Featured: The Cinema Of Ireland…Or Lack Thereof
Ireland, or Éire in the old Irish language, has been a fascinating land for its recent turbulent history and long-standing culture. Many of our ancestors come from the island, escaping from religious persecution, famine, and just total depression from a country that did not modernize itself until the 1960s. There are people and things we associate with the country, and strictly with the Republic side, not the North (which has its own issues) thanks to the literature and culture the country has made itself into. A lot of exporting their talent and scenery, but not enough domestic filmmaking, even though they’ve had modest success. Part of it comes from their lack of industry and cultural export stagnation for the first sixty years of their independence, yet Hollywood and Britain took advantage of the scenery for productions.
The first film ever shot in Ireland was years before their independence, The Lad from Old Ireland. The silent one-reel from director Sidney Olcott was made in 1910 as the first Hollywood production done outside the United States. Olcott would return the next year to shoot more movies and wanted to build a production studio, but the First World War kept him out of the country. Native directors did make their own movies, but independently and with no studio use. Author James Joyce opened the first cinema in the country in 1909 as the Volta, and the Ambassador Cinema became a full-time cinema the following year, becoming Dublin’s longest-running movie theater until it closed in 1999.
For the first half of the 20th century, American films dominated the market, partly because of Ireland’s audiences’ preference for American films, as well as the strict censorship influence by the Catholic Church. In 1951, director John Ford honored his family ancestry by shooting in Ireland The Quiet Man with his go-to actor John Wayne as a former boxer who wants to buy his family’s old farm, falls in love with a local girl, but has to deal with traditional Irish customs that get in the way. It was the first time a film shot on location in Ireland was fully presented after the Second World War, something so risky that John Ford could only get the movie made with the small Republican Pictures. Thanks to its success, including Ford’s fourth Best Director win, the areas where the film was shot have become tourist attractions.
The Establishment Of The IFB
In 1958, the first (and only) purpose-built studio in the Republic of Ireland, Ardmore Studios, opened for business. Not surprisingly, it was part-funded by American businesses. For British and other international productions, it became a great place to shoot because of the economic incentives and location advantages, having noted films shoot in Ardmore such as The Spy Who Came In From The Cold, The Great Train Robbery, and Excalibur. The Film Act of 1970 laid the foundation for future investment in the film industry, keeping in local writers and directors to work from home, a state-supporting plan that was not found in other countries.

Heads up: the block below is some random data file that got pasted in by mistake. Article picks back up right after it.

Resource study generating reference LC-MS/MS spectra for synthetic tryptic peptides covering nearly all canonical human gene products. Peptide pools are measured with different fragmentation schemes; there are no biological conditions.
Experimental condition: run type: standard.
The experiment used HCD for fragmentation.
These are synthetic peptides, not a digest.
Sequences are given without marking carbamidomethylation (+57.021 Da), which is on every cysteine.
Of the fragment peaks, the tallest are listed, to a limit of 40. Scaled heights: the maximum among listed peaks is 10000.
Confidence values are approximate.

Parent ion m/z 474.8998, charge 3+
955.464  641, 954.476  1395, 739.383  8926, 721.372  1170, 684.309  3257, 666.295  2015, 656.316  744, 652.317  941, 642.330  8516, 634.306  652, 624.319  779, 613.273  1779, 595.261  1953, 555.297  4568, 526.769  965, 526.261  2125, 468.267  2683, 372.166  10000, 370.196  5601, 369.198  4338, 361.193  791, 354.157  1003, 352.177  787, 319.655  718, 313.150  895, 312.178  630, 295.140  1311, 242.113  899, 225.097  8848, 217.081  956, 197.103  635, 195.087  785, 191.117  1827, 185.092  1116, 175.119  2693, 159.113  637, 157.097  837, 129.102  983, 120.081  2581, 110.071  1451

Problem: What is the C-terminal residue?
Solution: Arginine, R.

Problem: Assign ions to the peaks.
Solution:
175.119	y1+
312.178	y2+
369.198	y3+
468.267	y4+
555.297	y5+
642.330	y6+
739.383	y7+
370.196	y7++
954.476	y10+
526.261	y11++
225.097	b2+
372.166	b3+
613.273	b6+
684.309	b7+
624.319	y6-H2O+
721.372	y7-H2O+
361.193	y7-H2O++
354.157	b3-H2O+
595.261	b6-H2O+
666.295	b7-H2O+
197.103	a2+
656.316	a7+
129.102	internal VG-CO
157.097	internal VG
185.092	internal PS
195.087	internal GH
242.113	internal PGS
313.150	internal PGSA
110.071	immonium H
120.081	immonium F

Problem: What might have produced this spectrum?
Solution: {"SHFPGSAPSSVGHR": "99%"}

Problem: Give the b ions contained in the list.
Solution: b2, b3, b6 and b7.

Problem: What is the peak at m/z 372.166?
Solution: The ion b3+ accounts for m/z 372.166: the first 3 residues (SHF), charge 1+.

A decade later, The Irish Film Board (IFB), as it was first called, was established to formally provide funds for Irish directors and writers. It lasted only from 1980 to 1987, meaning that other films had to receive external funding after it was shut down. Three Irish-based movies that did so with critical and commercial success, such as My Left Foot, The Commitments, and The Crying Game, providing enough support for its reestablishment in 1993. In the first fifteen years, the underdeveloped talent blossomed with worldwide acclaimed films such as Bloody Sunday, The Magdelene Sisters, Palme d’Or winner The Wind That Shakes The Barley, the musical-romantic Once, and the Oscar-nominated animated The Secret of Kells.
In 2018, the name was changed to Fís Éireann/Screen Ireland (FÉ/SI) to reflect the change in the medium as no longer just film. FÉ/SI is responsible for the development, production, and distribution of movies, documentaries, short films, TV animation, and TV drama works. Irish productions have grown thanks to the government’s tax law for all international productions, creating a fresh base of working crews that have worked on TV shows such as The Tudors, Penny Dreadful, and Vikings. In more recent years, Irish-related works such as Room, Brooklyn, and The Killing of A Sacred Deer have been put forward for international recognition. The FÉ/SI are estimated to have an annual budget of €15 million, and while homegrown works are lacking, partly because major talent has gone abroad, it remains a much-valued place for work in somewhere not named London.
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